Illustrated by Patrick Daugherty

Live, Laugh, Gap

Caroline Smith

I needed a community. Something to relate to other people with. Something spatial, concrete, and perpetual.

Then I found the gap.

Supposedly, if you are walking to campus from the north, you will pass the Go Beach sign and make a sharp left into the open path ahead of you. A concrete walking path that takes you past the USU and up the escalators. It is wide and welcomes you.

But I do not embrace the open path, I make an oblique for the gap. In between a column and a wall. Daily 49er box and a railing.

The gap. The allure of a shortcut. The illusion of free choice. What is its purpose but to tempt. The snake in the garden of Eden, whispering in the student’s ear to forsake convention. You see it ahead of you. Do you go through the main walkway, or take the adventurous route?

Robert Frost said,

“Two roads diverged in a wood, and I—
I took the one less traveled by,
And that has made all the difference.”

I say,

“Two paths diverged in a college campus, and I--
I took the one that seems slightly shorter,
And that has made small the difference.”

The gap is an excellent conversation starter.

“My mind is under the control of the gap and I cannot escape.” --Melanie Perez “I just always gravitate towards the gap. Like I can’t not walk through it… I feel like I’m neglecting that little bit of space if I don’t walk through it.” - Lucy Dallavo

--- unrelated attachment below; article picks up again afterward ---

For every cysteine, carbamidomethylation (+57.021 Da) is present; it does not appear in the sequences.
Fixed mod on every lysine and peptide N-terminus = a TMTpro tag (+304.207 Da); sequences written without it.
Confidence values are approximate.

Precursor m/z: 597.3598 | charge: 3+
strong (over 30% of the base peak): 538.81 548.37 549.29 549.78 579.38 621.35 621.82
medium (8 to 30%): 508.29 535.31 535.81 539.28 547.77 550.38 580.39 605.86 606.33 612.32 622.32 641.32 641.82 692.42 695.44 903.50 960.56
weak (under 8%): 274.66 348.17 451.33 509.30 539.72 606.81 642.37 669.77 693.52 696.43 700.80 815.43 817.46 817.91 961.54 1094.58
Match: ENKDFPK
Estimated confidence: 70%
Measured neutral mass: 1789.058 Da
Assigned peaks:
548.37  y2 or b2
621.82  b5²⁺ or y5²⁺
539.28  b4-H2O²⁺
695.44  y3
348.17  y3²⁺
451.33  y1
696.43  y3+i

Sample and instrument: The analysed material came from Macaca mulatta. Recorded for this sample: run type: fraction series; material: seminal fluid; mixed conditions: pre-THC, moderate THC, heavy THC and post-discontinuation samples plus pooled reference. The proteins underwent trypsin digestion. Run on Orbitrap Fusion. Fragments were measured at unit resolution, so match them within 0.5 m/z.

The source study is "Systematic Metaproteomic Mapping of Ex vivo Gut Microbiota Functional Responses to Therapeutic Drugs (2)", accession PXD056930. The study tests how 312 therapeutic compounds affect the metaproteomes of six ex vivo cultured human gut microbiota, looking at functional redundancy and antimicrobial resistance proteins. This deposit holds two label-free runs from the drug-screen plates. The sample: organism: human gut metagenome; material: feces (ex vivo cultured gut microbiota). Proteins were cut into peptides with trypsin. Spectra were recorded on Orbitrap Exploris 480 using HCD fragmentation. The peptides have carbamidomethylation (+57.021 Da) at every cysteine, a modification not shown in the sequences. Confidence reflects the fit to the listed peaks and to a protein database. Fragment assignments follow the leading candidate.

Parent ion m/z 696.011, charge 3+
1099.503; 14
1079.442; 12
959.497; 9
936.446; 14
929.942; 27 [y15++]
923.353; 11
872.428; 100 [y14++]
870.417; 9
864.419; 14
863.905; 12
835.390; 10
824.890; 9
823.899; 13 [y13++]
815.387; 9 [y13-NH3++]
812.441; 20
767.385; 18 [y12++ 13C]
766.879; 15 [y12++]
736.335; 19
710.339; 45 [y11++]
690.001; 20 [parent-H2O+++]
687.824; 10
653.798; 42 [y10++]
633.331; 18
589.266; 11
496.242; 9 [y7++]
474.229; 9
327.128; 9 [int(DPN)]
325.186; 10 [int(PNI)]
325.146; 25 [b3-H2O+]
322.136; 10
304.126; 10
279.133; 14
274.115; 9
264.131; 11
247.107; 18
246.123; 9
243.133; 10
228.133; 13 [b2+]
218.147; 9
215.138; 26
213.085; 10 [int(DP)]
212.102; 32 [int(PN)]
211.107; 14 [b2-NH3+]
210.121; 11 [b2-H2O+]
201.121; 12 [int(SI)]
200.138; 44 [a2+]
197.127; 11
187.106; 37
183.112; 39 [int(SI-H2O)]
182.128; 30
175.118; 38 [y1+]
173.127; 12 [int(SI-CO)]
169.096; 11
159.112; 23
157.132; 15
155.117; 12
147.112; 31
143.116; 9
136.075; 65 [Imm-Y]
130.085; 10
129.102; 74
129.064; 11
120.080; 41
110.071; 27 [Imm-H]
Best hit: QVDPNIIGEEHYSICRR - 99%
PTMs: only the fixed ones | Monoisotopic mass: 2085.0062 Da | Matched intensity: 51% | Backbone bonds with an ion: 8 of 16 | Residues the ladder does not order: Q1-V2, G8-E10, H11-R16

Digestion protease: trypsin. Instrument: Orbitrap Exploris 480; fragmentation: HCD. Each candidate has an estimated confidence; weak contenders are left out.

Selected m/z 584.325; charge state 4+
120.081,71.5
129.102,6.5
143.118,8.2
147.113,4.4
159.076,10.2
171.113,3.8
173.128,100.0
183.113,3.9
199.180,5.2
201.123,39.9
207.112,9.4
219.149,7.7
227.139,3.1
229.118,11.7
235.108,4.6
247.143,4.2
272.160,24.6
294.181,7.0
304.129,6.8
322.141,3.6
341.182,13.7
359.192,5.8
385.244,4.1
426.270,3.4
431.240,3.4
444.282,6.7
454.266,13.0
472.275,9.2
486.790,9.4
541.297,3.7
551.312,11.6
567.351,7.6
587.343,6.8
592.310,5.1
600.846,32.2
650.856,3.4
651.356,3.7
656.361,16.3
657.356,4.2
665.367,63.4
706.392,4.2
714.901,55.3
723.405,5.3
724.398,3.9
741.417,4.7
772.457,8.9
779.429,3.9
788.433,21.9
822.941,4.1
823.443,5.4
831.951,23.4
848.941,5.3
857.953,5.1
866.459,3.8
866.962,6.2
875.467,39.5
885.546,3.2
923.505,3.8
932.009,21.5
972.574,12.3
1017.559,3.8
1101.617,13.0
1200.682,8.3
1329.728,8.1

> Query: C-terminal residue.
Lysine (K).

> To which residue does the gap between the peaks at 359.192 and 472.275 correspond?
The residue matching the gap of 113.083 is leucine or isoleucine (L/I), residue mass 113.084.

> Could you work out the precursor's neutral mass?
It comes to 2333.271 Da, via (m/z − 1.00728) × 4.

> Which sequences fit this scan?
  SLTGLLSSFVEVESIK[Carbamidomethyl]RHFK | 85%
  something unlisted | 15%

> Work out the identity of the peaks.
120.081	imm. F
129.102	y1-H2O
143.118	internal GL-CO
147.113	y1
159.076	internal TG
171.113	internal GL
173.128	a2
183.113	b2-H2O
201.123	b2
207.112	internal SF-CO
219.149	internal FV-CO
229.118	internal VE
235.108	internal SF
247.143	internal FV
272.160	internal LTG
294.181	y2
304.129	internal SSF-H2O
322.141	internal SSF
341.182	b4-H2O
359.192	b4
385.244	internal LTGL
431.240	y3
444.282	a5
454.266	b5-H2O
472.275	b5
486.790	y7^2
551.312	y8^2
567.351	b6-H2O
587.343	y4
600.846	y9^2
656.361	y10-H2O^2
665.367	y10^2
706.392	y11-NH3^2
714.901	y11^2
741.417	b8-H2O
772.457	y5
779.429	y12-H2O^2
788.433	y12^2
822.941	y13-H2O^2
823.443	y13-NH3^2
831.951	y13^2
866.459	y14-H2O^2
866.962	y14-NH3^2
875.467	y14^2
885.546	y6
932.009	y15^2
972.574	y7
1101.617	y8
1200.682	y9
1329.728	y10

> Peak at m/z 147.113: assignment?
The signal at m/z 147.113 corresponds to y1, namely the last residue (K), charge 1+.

The gap beckons, “Walk through, walk through. There is nothing holding you back. You can slip through like water in a gutter, like a bubble in the wind, like a child on a slip n’ slide. You will be a ghost, passing through a wall. The gap will make your life easier. The gap will make you more efficient.”

But of course the gap is a threat. If I keep using the gap, I might start considering other shortcuts. Going through the USU instead of taking the stretch of stairs. Cutting across the grass. Traipsing through a planter of succulents. What will I do when the escalator stops working again? Will I be discouraged to continue the rest of the day? Or will I occupy myself by trying to find another shortcut? Will I keep thinking about shortcuts until I am late for class?

The gap is the sun, and I am Icarus, destined to fly too close and have my wings melt away.

But I love the gap. I praise the gap. I join the chorus of Long Beach students that worship the gap. All of us, business and art majors, freshman and seniors, local and international, we are united by our love and momentary indulgence in the one and only gap.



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